4.2) Re-sample audio data
4.3) Place re-sampled data in output buffer
The following code snippet implements the above pseudocode:
var microphone;
// *** 1) create a script processor node
var scriptProcessorNode = audioCtx.createScriptProcessor(4096, 1, 1);
function getMicInputState()
let selectedValue = document.getElementById("micOffOn").value;
if (selectedValue === "on") {
navigator.mediaDevices.getUserMedia({audio: true})
.then(stream => {
microphone = audioCtx.createMediaStreamSource(stream);
// *** 2) connect live media source to analyserNode via script processor node
.catch(err => { alert("Microphone is required."); });
} else {
// *** 3) Whenever an audio packet passes through script processor node, resample it
scriptProcessorNode.onaudioprocess = function(event){
var inputBuffer = event.inputBuffer;
var outputBuffer = event.outputBuffer;
for(var channel = 0; channel < outputBuffer.numberOfChannels; channel++){
var inputData = inputBuffer.getChannelData(channel);
var outputData = outputBuffer.getChannelData(channel);
// *** 3.1) Resample inputData
var fromSampleRate = audioCtx.sampleRate;
var toSampleRate = 8000;
var resampledAudio = downsample(inputData, fromSampleRate, toSampleRate);
// *** 3.2) make output equal to the resampled audio
for (var sample = 0; sample < outputData.length; sample++) {
outputData[sample] = resampledAudio[sample];
function downsample(buffer, fromSampleRate, toSampleRate) {
// buffer is a Float32Array
var sampleRateRatio = Math.round(fromSampleRate / toSampleRate);
var newLength = Math.round(buffer.length / sampleRateRatio);
var result = new Float32Array(newLength);
var offsetResult = 0;
var offsetBuffer = 0;
while (offsetResult < result.length) {
var nextOffsetBuffer = Math.round((offsetResult + 1) * sampleRateRatio);
var accum = 0, count = 0;
for (var i = offsetBuffer; i < nextOffsetBuffer && i < buffer.length; i++) {
accum += buffer[i];
result[offsetResult] = accum / count;
offsetBuffer = nextOffsetBuffer;
return result;
Update - 03 Nov, 2020
Script Processor Node is being deprecated and replaced with AudioWorklets.
The approach to changing the sample rate remains the same.
Downsampling from the constructor and connecting an AnalyserNode is now possible in Chrome and Safari.
So the following code, taken from the corresponding MDN documentation, would work:
const audioContext = new (window.AudioContext || window.webkitAudioContext)({
sampleRate: 8000
const mediaStream = await navigator.mediaDevices.getUserMedia({
audio: true,
video: false
const mediaStreamSource = audioContext.createMediaStreamSource(mediaStream);
const analyser = audioContext.createAnalyser();
analyser.fftSize = 256;
const bufferLength = analyser.frequencyBinCount;
const dataArray = new Uint8Array(bufferLength);
const title = document.createElement("div");
title.innerText = `Sampling frequency 8kHz:`;
const wrapper = document.createElement("div");
const canvas = document.createElement("canvas");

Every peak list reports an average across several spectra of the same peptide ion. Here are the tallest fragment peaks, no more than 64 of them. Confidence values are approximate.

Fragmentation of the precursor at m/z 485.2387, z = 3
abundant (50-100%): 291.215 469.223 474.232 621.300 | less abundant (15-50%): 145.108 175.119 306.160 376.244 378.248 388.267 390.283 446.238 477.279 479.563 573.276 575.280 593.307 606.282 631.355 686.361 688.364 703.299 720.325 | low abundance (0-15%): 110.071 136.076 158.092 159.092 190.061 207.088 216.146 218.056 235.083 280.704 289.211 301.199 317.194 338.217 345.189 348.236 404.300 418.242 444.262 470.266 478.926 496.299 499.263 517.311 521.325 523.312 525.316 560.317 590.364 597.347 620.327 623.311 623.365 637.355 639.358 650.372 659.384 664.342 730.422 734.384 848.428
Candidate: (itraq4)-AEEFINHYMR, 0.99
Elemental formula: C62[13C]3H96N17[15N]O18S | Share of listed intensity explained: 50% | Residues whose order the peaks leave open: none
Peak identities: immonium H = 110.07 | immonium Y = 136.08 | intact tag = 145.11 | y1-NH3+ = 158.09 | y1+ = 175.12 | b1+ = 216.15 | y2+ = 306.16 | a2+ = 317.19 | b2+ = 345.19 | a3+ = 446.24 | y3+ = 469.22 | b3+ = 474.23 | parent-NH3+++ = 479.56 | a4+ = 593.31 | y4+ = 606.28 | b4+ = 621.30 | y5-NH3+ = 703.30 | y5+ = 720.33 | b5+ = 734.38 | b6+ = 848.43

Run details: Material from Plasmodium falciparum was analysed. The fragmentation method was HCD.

const canvasCtx = canvas.getContext("2d");
function draw() {
canvasCtx.fillStyle = "rgb(0, 0, 0)";
canvasCtx.fillRect(0, 0, canvas.width, canvas.height);
var barWidth = canvas.width / bufferLength;
var barHeight = 0;
var x = 0;
for (var i = 0; i < bufferLength; i++) {
barHeight = dataArray[i] / 2;
canvasCtx.fillStyle = "rgb(" + (2 * barHeight + 100) + ",50,50)";
canvasCtx.fillRect(x, canvas.height - barHeight / 2, barWidth, barHeight);
x += barWidth + 1;
See here for a demo where both 48kHz and 8kHz sampled signal frequencies are displayed: https://codesandbox.io/s/vibrant-moser-cfex33

A DFT analysis in a low speed data sampling

I have some sample data of vibrations analysis from sensors installed on electrical motors. The sampling is made once or, at most, 3 times per day. The values can be expressed in g, gE or mm/s.
I’m developing a personal algorithm in JavaScript to process some samples and perform a DFT. It’s a simple code that uses brute force to process my results. I compared the results (real and imaginary parts) from JavaScript and from MATLAB results and they matched perfectly.
However, my sampling rate is very slow. Because of this, I have a lot of questions which I couldn’t find the answers on my searches:
Is it possible to apply a DFT analysis on a slow sampling data as this?
How can I determine the correct frequency scale for the X axis? It’s complicated for me because I don’t have an explicit Fs (sampling rate) value.
In my case, would it be interesting to apply some window function like Hanning Window (suitable for vibrations analyses)?
//Signal is a pure one-dimensional of real data (vibration values)
const fft = (signal) => {
const pi2 = 6.2832 //pi const
let inputLength = signal.length;
let Xre = new Array(inputLength); //DFT real part
let Xim = new Array(inputLength); //DFT imaginary part
let P = new Array(inputLength); //Power of spectrum
let M = new Array(inputLength); //Magnitude of spectrum